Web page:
Bulge British allows you to bring two new toys for the Recce. The Staghound, which is basically a higher armoured Daimler, without Overworked for the 2pdr, and with an extra MG. In line with Bulge British “all comers”, this one isn’t cheap, being around twice as much expensive as the regular Daimler but not being twice as efficient. I believe it is uncertain if Staghounds will make the cut of competitive lists.

Then, enters what I think is the best tank of LW in term of both points and gaming potential: the Matador Armored Car. Take a Daimler, give it the armour of a US Scott and remove Spearhead. Then change the 2pdr for a Sherman Gun (with Overworked). Then gives this gun a 120cm AT2/FP4+ artillery bombardment. Then spinkle on top Smoke Bombardment. All for the price of a US Veteran Scott… Yummy.

How is this scary?

Boom (figuratively and literally). Available to only two of the Recce Formations, which then, all of the sudden, get integrated AT, Artillery, and Smoke Bombardment, on an un-pinnable Veteran/Careful Scout cheap platform.

The Magic Number

As if the D-Day UK Recce Formation was not enough of a problem for the balance of the game, in Bulge British you get not `1, but 3 different Recce Formations, each non-exclusive to the other.

They all have their specifics (like some force you to take a Daimler combination exclusive to the other), but what they all have in common is cheap Careful/Veteran Scout armoured tank teams with guns and/or MGs. Considering how well this operates currently, no doubt these will perform even better.

Also consider how easy it will be to either play two formations in the same force or a formation of Recce with another more “classical” formation.  This brings the advantage of mass, morale and a second HQ.

What does this book brings to the metagame?

Analysing this book from the general metagame, I believe we can say it is not a meta-breaker per se. What the British are allowed to do with this book is either in line with what they were already capable of doing thanks to D-Day, or needs a trade-off (like specialist+ being more costly, or all comers needing swapping of units).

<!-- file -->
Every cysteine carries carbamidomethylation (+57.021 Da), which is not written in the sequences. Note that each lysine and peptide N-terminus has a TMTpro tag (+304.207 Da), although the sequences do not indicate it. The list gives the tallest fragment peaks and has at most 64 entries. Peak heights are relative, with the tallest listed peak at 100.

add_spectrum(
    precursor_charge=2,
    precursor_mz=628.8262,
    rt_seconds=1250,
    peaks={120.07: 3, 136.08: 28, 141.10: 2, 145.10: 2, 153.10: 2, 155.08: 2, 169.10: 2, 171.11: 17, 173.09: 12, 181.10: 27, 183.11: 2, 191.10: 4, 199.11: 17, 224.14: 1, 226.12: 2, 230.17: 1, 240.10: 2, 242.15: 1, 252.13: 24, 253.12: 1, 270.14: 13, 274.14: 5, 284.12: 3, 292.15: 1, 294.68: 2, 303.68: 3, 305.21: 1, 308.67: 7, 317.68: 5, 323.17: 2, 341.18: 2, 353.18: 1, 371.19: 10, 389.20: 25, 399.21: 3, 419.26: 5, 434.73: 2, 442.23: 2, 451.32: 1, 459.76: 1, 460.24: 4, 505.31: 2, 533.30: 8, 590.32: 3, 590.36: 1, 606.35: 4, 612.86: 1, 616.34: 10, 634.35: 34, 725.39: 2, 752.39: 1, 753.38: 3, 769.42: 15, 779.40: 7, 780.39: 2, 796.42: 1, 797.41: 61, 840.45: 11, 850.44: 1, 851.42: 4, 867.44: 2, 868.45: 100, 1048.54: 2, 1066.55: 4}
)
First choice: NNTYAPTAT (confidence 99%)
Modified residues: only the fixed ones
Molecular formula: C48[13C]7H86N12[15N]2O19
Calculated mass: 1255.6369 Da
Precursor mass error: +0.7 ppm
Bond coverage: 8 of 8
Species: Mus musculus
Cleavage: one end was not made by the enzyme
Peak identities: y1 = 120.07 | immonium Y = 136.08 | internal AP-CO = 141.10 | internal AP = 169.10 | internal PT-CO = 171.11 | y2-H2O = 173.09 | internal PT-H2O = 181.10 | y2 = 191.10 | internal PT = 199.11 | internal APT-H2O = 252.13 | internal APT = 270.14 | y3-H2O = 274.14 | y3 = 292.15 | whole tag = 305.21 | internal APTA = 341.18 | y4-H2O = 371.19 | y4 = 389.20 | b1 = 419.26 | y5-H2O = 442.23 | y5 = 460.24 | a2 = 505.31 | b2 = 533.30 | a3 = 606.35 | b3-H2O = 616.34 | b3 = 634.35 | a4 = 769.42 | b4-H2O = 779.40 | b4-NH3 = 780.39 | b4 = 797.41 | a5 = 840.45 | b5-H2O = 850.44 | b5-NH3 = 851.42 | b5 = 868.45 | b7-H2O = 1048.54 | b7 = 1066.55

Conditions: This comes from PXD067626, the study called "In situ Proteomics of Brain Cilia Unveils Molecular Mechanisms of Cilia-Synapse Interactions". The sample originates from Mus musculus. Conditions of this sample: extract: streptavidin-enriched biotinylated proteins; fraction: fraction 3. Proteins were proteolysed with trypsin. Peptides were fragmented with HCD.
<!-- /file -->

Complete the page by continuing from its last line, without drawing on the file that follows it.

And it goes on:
If we are to leave the Recce issue aside, this book is nice for British players and also nice for their opponents. I really like how it opened a new “artillery”/”assault troops” gameplay for the British, as well as the two layers, either specialist being even more specialist (meaning it’s up to the players to be even better in using them for maximal effect) or the all comers approach (both to complement existing builds / find a solution to the existing problem of the builds).

The book does bring several options for the British players to address the current metagame, namely breaking into a defensive German or US gun/infantry line (thanks to more artillery, even more flamethrowers and assaulting infantry), dealing with all layers of tanks (from US light/medium to German heavyweights), and even offers more interesting mirror match ups with British vs. British.

In my humble opinion, the Recce is an issue because a formation of Recce is an auto-include in any Bulge British based build. Whatever 2nd formation the UK player will choose, he/she can’t go wrong with a Recce formation as a 2nd formation, which does not make anyone sweat when looking at the points. Bearing in mind the formation comes at 6 points minimum it’s an auto-include and an auto-include is always a bad thing in a game.

The fact you can play 2 (or 3, but that’s unlikely) Recce formations can be problematic as well, but I guess it’s too early to tell. Sure, maximising the cheap Daimler to form a bigger hoard, backed up by the super reliable Matador AC is a scary perspective.  But it makes balancing the build a little bit complex, notably when having to include AT assets (remembering those go up in points in Bulge), artillery and Infantry, as well as dealing with Reserves.

Make no mistake, I still think we will see a lot of Daimler over the boards, but as the metagame already adapted (at least partially) to it, the issue is mitigated.  Mitigation includes Priest/Wespe for AT3/FP3+ templates (efficient against the top 0 recce), spamming of Triple Flak AA & SS Recce (to match the volume of fire), the inclusion of Stuart and Panzer 35T/38T (that can duel with the Daimler), presence of “discounted” Medium tanks (Panzer IV Brigade, Sherman 3rd AD … immune (or close) to Daimler).

It may not be as much of a problem as it was a couple of months ago.

Sure, before this Book, Brits were already dominating the meta and this book had new options to them (both the 2 layers (specialists+ / all comers) and the Recce formations), meaning their supremacy will be harder to challenge.

But Flames of War is a game of players above all else, so let’s go to the drawing board: British players to exploit this new shiny Bulge Brit book, other players to find means to tackle it!

Non-British players thinking about how to break British hegemony in Late War…

Cheers from France! 

2 thoughts on “Bulge British Review (Competitive) – Part Two

  1. Fred! My only problem with your otherwise excellent article is your clear explanation of how to counter my lists!